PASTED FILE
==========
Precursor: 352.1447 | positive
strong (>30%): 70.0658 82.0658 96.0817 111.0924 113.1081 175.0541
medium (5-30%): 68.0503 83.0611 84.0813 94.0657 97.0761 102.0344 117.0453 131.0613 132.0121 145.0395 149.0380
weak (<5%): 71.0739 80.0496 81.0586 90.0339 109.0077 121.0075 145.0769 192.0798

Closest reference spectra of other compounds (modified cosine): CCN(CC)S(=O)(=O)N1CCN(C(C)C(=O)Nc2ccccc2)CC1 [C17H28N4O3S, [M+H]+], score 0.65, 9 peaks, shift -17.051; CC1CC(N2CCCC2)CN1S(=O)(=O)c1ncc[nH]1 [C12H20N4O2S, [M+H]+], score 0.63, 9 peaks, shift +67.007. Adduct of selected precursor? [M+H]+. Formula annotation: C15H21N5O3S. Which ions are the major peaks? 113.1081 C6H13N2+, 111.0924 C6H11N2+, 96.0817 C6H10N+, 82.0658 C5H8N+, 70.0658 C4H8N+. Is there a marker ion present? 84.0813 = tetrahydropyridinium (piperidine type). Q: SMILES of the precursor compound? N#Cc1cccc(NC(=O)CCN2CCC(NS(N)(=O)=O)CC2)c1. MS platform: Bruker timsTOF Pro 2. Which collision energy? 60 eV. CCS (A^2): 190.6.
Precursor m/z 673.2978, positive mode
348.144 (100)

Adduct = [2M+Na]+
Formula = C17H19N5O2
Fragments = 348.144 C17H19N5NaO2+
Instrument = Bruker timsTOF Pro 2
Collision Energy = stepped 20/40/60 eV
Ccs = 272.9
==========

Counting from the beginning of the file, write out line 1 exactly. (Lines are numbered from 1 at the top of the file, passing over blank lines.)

Precursor: 352.1447 | positive